Robert Eggers had every right to be cheerful when we sat down with him at the London Film Festival, as The Witch‘s wave of acclaim showed no signs of letting up. That was back in October, and the buzz around his 17th century New England horror has only grown.
“I’m a bit in disbelief!” he tells us. “I had to believe that there would be an audience for this movie, but right now the reaction’s been…I don’t know what’s going on in the zeitgeist but I’m happy and proud.”
The film is the story of a devout Puritan family who leave their plantation to be closer to God. They set up a house and a farm by the edge of the woods, but life is very hard, and when something terrible happens to one of their own, they begin to think that there might be something evil at work.
It’s such a specifically designed film, not just the sets but the look and the atmosphere. Had that been in your head from the start?
Yes, it was really essential that this 17th century world be depicted as authentically as we could possibly manage so that the witch could be real to audiences the way she would have been to people in the early modern period. It was a lot of work to create an atmosphere where it felt like that. Jarin Blaschke (the DP) and I were trying to make it as if we grew up in the 17th century, and we were sharing the memories of this time we had this talk with our dad in a cornfield and how he smelled, and that’s the goal. And the cinematic language of the film, I’ve been working with Jarin for seven years on my other shorts and on other people’s work, with me as a designer, and I feel like it’s a language we’ve been developing and honing.
The way the family behaves is obviously very close to the accounts of witch trials of the time, their fear is so real. Was that what drew you to the period and this kind of story?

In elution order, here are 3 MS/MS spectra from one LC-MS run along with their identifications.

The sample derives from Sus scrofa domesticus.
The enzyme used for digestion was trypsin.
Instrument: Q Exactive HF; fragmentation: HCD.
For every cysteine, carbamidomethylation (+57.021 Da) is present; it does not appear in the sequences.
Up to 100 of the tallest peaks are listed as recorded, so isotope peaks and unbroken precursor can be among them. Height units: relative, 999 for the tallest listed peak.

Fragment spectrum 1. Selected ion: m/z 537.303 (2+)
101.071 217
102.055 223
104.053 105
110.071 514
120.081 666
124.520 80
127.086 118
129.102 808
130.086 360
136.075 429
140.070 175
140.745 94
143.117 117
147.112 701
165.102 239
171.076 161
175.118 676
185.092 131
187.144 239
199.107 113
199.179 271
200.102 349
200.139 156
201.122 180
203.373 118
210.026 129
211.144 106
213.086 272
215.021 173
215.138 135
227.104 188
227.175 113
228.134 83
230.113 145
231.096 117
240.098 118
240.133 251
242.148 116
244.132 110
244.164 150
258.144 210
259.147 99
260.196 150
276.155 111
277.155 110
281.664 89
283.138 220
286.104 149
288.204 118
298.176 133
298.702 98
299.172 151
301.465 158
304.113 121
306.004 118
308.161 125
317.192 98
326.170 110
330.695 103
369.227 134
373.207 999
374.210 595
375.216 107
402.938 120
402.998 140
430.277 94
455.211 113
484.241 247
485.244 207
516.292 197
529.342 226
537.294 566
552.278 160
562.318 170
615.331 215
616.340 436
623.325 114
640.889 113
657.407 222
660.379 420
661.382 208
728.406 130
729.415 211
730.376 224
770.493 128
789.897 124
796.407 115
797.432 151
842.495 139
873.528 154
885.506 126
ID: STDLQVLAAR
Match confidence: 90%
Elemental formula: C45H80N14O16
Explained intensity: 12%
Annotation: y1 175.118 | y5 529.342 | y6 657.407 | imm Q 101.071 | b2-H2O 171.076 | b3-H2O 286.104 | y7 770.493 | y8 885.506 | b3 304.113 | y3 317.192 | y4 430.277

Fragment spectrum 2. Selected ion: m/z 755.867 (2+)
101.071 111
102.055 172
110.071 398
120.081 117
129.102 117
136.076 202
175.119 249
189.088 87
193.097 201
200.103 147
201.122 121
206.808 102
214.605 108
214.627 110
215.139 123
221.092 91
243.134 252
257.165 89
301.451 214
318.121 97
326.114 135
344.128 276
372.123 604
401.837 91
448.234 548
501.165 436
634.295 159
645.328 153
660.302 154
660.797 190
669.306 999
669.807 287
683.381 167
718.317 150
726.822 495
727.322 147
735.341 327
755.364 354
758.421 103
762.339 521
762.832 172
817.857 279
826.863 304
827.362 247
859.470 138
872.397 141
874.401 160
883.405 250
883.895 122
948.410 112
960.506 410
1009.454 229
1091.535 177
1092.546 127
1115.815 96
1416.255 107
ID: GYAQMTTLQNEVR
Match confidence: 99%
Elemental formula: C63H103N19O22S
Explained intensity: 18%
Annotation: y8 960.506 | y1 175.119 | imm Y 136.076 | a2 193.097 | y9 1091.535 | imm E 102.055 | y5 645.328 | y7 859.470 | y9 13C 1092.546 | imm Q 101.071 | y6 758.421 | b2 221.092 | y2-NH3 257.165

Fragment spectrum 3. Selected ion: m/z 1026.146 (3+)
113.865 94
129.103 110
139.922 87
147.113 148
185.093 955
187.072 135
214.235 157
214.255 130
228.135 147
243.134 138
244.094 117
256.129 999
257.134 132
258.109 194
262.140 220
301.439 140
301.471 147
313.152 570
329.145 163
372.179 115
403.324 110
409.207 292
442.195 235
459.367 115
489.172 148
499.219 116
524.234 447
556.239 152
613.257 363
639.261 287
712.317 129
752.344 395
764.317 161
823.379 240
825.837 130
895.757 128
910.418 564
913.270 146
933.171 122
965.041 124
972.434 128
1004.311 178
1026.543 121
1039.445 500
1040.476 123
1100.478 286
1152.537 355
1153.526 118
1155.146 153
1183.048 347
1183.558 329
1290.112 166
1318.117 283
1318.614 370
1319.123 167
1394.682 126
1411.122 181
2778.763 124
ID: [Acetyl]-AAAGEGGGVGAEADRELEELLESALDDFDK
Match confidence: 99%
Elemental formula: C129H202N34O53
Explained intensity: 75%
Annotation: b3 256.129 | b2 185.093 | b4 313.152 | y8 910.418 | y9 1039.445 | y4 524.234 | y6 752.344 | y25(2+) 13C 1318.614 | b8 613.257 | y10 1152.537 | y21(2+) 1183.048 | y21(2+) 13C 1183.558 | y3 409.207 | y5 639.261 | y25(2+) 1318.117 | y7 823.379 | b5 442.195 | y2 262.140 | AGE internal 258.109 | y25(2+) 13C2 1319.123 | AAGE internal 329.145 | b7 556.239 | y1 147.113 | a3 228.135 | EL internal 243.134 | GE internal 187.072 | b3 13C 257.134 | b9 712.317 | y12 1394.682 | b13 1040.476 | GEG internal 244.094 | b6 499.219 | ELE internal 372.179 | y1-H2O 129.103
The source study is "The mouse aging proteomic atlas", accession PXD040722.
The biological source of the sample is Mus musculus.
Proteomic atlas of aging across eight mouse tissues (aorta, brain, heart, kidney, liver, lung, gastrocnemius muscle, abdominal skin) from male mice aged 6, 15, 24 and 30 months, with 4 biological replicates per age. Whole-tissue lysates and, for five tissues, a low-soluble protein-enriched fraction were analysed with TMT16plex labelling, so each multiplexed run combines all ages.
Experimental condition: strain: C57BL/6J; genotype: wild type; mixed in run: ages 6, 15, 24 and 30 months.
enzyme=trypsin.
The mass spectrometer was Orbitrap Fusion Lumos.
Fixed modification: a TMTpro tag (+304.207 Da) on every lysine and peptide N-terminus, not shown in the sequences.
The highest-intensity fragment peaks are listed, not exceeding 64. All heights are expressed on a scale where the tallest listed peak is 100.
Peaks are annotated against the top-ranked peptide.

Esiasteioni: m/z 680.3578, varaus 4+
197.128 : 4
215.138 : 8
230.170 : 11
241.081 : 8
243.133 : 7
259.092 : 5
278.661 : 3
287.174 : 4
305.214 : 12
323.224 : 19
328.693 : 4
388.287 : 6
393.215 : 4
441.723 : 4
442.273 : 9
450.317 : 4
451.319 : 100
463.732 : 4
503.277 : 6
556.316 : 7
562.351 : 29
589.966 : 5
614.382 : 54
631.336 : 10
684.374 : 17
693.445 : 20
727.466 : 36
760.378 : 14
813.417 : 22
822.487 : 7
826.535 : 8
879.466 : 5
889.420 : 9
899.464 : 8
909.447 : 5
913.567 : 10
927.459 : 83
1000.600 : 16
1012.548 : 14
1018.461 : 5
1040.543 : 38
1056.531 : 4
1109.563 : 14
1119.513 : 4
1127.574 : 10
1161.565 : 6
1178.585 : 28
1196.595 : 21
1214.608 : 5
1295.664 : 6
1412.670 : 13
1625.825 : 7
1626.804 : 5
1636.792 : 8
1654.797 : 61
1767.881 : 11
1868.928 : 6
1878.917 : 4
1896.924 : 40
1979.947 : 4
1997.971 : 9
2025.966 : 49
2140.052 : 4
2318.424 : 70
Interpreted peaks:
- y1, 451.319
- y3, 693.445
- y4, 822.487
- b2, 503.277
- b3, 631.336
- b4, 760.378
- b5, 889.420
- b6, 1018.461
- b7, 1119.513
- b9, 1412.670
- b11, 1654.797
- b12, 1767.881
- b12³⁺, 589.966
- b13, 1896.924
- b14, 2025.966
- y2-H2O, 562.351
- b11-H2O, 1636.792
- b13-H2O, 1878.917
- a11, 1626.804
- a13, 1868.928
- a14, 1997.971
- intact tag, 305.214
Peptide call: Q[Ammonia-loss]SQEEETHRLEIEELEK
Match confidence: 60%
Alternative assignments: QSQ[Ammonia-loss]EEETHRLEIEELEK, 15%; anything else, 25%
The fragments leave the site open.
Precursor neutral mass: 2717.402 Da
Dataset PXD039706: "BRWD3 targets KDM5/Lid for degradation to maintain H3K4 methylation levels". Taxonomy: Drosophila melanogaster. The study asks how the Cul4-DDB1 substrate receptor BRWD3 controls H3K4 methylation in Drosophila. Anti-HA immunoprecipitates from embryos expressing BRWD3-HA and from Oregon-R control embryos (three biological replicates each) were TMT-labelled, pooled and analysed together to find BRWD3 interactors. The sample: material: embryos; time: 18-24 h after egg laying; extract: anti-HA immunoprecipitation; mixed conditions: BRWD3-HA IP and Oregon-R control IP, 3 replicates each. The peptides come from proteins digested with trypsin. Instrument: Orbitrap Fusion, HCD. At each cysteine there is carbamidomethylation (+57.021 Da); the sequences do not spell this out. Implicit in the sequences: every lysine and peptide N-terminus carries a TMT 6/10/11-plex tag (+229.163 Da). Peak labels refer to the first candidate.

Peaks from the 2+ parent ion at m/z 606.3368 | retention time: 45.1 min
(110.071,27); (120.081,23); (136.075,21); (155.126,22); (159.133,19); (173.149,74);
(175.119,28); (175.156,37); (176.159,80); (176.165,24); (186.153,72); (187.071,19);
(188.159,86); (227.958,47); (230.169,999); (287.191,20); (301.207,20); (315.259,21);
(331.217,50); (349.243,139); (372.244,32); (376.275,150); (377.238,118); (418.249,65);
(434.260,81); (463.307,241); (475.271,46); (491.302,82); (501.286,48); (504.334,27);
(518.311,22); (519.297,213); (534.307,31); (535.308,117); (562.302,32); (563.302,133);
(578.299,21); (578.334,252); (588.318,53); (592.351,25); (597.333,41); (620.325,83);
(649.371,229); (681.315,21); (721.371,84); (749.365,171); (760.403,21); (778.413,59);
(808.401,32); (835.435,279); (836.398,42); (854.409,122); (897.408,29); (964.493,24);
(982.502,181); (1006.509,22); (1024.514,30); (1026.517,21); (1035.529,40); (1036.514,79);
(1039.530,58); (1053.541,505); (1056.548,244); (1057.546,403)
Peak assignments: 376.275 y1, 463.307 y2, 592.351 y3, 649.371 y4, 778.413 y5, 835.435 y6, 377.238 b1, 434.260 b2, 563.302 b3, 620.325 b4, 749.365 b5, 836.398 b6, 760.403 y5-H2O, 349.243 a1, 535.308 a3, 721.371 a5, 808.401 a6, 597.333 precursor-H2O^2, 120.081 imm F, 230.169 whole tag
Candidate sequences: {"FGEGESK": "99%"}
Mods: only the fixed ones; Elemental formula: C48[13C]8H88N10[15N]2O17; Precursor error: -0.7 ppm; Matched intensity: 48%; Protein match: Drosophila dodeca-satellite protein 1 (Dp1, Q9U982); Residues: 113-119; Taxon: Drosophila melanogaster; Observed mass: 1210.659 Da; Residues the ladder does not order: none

I was basically just like “I want to make an archetypal New England horror story and therefore it’s going to be about witches and it’s going to be in the 17th century,” and then the research sort of dictated the direction that the story went. And the biggest epiphany, which seems intuitive but it was striking to me how true it was, was that aside from the extreme intelligentsia, in the early modern period the fairytale world and the real world were the same thing.
So in folktales and in historical accounts of witchcraft in these pamphlets and in court hearings, it’s the same material. So these tropes that existed through all these things, those need to be in the film. The ones that speak the most personally to me, those need to be in the film, these weird exotic half-forgotten bizarre things, those need to be in the film. That was sort of how I constructed the story.
Was that research something you enjoyed?
Yeah, very much, it was fascinating to really learn about the different aspects and offshoots of really extreme English Calvinism in the period and why and how people could find this the source of hope in their lives, because it does seem rather dismal looking back.
Did you have actors in mind for these parts? All of the performances are just fantastic.
Ralph Ineson’s someone I’ve been aware of for a while, and it was so great to work with him and he’s incredible, and awesome to see him in a lead role and just killing it. Kate Dickie is also incredible, I loved Red Road, you couldn’t dream of someone better because she’s always in the moment. But the kids were harder to find. It was hard to find kids whose parents would let them be in the film.
We had a really great UK casting director, Carmel Cochrane, and Anya Taylor-Joy was someone she was aware of and she was the first tape that I saw. I was kind of like “Well, that’s too good to be true.” But as soon as I worked with Anya in person, I was like, well, I guess it is too good to be true but thankfully it’s true, so…. The other kids took some more time and we ended up having to look in schools up North and doing a whole big to-do.
So it was very complicated but I was very pleased and I was extremely lucky to be able to cast who I wanted in this film. Casting people who were great actors but also really good people, so that we could work well together and have a loving family so that we could support each other when we were venturing into these dark, dark places. Of course, working with the kids, we weren’t terrorising them, it was kind of like Bressonian mannequin acting, like “Turn your head like this, breathe, hold your eyes,” and then you put music and the witch on the other side.
It’s a stunning location but was it hard to find somewhere that matched what you needed?